C-1ToolSteel

Impact driver with finicky clutch settings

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So I accidentally left my Dewalt 20v max impact driver outdoors, last night. It was under a shelter, so it shouldn't have gotten wetter than just normal Tennessee dew. It was cold, though, too (high 20s or low 30s Fahrenheit). I brought it in this morning, and didn't notice any problems until tonight when I picked it up. It is supposed to be slow on the "1" setting, fast on the "2" setting and even faster on the "3" setting. Right now, though, it is sometimes very fast, sometimes slow (as it should be) on the "1" setting. The "2" setting is slow like the "1" setting should be, and the "3" setting is normal. Tried a different batterrie, and same thing. I know this isn't the best place to post questions about power tools, but I just wanna see if any of y'all have any suggestions. Thanks in advance!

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Let it dry properly and it may come good.  You can help it with a hair dryer on a low setting (Not super hot) 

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Well, I bought it brand new on eBay, so not quite sure how that would work. Good news is it's working fine this morning. I'll just see if it stays that way...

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Probably just some water or minor corrosion on the selector pins.
It'll be a fairly simple physical switch which runs over a circuit board, allowing the controller to adjust.

Properly dried out, it'll probably be fine.. failing that, just open it up, use a bit of contact cleaner, and screw it back together.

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Put it in a bag or rice like you do when you get your cell phone wet.  It's the cure all I hear.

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I bought the 20v impact/drill combo back a couple years ago. One of the best investments i ever made. However the rubber does not like oil very much. I have had mine repaired about 3 times now. Fortumatly i bought it from a MAC tools distributor which means that repairs were free. But for $200 cant beat the deal. I had to replace one battery that cost me $75. You can buy the drill or impact alone with 2 batteries and charger for $100 now. Also the new batteries come with voltage indicators built in. ( i am sure batteries are cheaper now, that was when they first came out.)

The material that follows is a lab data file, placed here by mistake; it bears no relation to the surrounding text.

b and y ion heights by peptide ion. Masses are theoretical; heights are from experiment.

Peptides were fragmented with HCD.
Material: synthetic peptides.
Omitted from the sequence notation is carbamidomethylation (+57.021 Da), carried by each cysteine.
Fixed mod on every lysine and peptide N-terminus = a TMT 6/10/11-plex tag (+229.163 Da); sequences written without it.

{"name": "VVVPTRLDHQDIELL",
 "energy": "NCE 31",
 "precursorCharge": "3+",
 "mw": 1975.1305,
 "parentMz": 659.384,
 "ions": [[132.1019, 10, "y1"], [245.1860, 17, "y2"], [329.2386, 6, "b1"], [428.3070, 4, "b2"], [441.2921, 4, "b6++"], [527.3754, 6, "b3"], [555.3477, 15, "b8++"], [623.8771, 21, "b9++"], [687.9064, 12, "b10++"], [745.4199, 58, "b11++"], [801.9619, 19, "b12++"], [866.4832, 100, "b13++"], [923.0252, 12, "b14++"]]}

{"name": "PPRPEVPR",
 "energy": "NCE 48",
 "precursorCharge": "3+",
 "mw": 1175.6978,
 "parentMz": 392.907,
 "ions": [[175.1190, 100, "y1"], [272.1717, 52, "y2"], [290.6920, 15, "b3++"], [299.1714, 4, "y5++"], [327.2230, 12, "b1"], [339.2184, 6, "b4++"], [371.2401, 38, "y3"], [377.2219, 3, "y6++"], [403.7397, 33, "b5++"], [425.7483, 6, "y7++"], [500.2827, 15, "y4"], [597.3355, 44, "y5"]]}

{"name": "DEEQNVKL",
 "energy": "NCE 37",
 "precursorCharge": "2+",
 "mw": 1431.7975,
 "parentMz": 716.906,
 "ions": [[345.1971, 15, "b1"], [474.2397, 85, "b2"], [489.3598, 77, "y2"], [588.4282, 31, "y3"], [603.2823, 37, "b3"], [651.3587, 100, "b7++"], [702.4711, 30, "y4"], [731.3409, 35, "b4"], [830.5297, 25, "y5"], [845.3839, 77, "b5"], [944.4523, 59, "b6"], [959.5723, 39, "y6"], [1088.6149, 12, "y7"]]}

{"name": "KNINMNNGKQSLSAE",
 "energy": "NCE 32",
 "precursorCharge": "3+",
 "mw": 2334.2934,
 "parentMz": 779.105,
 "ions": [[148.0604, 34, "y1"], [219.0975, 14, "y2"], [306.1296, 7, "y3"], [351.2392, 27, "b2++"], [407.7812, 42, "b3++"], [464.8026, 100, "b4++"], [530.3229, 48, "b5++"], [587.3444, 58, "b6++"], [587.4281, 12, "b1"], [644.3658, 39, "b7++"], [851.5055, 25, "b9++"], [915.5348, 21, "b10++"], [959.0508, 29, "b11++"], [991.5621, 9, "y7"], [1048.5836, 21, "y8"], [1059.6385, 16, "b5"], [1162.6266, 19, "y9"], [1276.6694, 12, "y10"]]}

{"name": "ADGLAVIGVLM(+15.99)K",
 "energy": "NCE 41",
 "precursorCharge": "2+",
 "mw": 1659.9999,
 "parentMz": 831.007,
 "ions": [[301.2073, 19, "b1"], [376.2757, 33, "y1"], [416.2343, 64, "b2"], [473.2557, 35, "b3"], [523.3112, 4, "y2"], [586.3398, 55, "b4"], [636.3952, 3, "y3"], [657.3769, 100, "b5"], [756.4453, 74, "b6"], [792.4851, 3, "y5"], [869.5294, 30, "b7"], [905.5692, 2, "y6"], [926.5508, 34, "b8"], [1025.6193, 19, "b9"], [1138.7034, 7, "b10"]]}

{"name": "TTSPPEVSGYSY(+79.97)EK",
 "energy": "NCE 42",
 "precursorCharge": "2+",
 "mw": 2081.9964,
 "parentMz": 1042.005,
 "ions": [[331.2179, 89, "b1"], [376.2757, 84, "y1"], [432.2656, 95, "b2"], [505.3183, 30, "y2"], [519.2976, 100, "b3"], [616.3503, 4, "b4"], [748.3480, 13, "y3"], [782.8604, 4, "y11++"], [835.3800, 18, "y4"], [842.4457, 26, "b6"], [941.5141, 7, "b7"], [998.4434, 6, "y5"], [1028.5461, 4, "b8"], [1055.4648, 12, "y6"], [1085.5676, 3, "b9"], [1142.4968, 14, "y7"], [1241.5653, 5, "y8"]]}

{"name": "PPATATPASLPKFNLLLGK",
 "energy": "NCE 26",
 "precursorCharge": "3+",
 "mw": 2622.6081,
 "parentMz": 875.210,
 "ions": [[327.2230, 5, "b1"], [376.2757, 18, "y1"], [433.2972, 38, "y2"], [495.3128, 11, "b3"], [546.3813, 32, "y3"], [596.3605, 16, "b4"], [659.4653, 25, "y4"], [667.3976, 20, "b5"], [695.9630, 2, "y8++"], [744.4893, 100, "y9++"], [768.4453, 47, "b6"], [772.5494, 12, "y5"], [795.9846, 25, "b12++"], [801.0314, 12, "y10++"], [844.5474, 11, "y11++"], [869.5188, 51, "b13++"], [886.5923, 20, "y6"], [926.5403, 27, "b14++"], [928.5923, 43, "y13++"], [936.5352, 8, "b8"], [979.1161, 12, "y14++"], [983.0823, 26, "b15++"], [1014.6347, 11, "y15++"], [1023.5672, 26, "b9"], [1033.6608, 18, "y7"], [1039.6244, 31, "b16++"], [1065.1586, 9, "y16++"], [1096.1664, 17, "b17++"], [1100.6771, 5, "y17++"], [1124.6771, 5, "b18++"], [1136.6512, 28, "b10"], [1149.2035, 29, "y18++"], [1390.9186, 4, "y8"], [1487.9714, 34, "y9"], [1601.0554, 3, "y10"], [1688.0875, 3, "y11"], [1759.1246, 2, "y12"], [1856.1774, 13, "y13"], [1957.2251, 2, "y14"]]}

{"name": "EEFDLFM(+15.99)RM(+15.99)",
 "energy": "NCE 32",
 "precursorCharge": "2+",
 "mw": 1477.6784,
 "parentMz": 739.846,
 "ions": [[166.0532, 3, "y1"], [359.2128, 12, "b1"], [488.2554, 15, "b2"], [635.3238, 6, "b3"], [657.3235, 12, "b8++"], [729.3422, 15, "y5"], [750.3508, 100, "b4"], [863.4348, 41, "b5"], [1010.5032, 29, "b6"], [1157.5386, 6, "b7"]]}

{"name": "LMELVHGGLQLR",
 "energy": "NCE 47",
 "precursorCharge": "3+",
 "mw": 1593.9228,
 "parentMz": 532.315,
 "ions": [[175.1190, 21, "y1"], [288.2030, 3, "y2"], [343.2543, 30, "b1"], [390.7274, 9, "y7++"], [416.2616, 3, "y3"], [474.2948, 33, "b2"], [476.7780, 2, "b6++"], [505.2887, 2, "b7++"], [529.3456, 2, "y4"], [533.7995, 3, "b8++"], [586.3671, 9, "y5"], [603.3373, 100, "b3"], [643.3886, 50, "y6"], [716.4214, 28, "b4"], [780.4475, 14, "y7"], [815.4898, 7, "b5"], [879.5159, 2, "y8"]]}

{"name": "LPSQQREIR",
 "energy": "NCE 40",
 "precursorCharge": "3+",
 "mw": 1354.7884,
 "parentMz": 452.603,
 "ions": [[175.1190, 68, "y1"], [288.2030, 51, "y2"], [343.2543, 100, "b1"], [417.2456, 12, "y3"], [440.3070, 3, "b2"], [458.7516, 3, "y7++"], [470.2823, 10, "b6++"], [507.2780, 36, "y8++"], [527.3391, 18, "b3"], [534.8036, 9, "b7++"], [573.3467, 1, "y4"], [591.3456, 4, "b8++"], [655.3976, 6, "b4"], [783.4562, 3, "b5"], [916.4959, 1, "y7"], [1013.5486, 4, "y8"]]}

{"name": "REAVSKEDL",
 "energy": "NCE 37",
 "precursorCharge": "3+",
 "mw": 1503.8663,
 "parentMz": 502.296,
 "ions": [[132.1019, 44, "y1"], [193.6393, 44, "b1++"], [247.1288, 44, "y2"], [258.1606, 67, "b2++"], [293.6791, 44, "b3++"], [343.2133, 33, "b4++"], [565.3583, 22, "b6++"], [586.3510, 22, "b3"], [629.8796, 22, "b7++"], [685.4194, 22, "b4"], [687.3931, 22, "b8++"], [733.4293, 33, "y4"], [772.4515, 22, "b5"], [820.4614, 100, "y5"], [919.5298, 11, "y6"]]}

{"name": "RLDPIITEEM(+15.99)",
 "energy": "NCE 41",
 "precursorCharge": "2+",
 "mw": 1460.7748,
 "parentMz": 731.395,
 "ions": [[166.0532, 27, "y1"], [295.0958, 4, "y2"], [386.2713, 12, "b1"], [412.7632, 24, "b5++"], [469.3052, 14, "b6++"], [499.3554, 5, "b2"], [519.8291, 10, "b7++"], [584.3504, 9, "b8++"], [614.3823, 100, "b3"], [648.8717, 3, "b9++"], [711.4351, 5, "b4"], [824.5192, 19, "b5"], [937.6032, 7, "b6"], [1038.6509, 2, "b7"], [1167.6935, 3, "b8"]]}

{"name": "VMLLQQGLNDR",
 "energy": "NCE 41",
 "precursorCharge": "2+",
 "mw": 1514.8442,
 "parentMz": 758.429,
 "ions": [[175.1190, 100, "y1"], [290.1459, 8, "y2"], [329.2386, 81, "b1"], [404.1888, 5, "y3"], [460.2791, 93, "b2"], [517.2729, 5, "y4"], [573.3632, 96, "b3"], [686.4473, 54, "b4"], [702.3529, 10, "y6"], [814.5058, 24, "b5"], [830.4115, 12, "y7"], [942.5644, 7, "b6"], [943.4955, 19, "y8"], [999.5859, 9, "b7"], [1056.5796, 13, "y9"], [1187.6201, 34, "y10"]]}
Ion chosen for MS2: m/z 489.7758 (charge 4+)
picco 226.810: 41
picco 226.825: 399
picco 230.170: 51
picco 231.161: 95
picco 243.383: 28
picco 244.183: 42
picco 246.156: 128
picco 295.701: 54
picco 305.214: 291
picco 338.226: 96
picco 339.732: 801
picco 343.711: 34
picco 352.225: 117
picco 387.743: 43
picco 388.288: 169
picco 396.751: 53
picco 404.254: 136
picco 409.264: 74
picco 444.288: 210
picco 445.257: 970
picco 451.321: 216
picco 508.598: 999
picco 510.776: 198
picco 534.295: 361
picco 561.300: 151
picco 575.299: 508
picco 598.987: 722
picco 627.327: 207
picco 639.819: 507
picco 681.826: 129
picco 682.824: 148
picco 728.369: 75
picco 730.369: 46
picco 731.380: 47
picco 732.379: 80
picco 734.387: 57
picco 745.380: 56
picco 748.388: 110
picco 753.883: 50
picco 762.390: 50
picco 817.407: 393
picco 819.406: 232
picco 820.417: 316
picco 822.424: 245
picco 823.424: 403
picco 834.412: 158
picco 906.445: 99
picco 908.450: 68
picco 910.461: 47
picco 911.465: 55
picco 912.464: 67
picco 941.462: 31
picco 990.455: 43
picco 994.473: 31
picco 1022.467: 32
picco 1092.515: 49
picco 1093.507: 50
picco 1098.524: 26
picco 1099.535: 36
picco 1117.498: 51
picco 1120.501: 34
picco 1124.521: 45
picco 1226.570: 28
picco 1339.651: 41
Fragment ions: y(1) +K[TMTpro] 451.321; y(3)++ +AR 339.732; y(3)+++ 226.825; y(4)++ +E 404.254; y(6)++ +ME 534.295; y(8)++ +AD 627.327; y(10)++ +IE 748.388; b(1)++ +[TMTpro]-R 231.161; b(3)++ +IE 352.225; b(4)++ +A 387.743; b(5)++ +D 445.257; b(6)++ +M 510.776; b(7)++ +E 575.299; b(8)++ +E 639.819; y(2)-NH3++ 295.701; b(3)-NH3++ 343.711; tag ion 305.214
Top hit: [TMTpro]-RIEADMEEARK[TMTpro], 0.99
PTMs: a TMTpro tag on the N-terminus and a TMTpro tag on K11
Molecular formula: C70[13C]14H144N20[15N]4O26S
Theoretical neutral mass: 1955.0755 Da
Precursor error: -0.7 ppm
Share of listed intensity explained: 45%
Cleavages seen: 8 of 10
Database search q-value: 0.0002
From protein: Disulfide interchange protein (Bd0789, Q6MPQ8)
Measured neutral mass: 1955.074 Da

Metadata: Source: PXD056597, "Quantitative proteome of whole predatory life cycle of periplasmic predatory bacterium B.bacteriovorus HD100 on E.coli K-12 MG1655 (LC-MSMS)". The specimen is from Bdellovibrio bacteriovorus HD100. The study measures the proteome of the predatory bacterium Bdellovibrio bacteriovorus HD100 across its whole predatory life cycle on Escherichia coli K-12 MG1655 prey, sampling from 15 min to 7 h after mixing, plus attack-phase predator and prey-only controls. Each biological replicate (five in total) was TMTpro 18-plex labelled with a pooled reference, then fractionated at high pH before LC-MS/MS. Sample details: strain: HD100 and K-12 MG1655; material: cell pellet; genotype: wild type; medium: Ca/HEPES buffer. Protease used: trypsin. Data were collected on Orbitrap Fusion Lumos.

I have since gone to using the MAC version of said tool, about 3x the cost though. But you get more torque, my 3/8 impact will remove lug nuts, and my occupation has me covered in oil constantly and these stand up to the oil. The MAC ones also use the DeWalt batteries. 

I also could not even tell you if the torque setting on mine work. Never moved off of 3. After time you get trigger control where you use the trigger like a dimmer switch to provide the power. The more you squeeze the more power you get. Just like any tool you get a feel of how to work it. 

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On my Dewalt the 1-2-3 slide controls the gear reduction ratio with 1 being the slowest chuck rpm with the trigger fully depressed. The manual says to only change the speed setting when the drill is off and it has a mechanical feel to it when you change speeds so I assume it is a planetary transmission.

The clutch setting is separate and it also changes depending upon the speed you select. For example a clutch setting of 10 is very tight on speed 1 and gets looser as you select higher speed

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There's a semi-obscene youtuber who does "Bored Of Lame Tool Reviews" BOLTR's for short.  He buys a new power tool and does a video disassembling it while calling out the pertinent (and irreverent) details as he sees them.  Seems to know his stuff, for example, that oil induced rubber decomposition issue Billy's writing about is due to a specific compound they're using.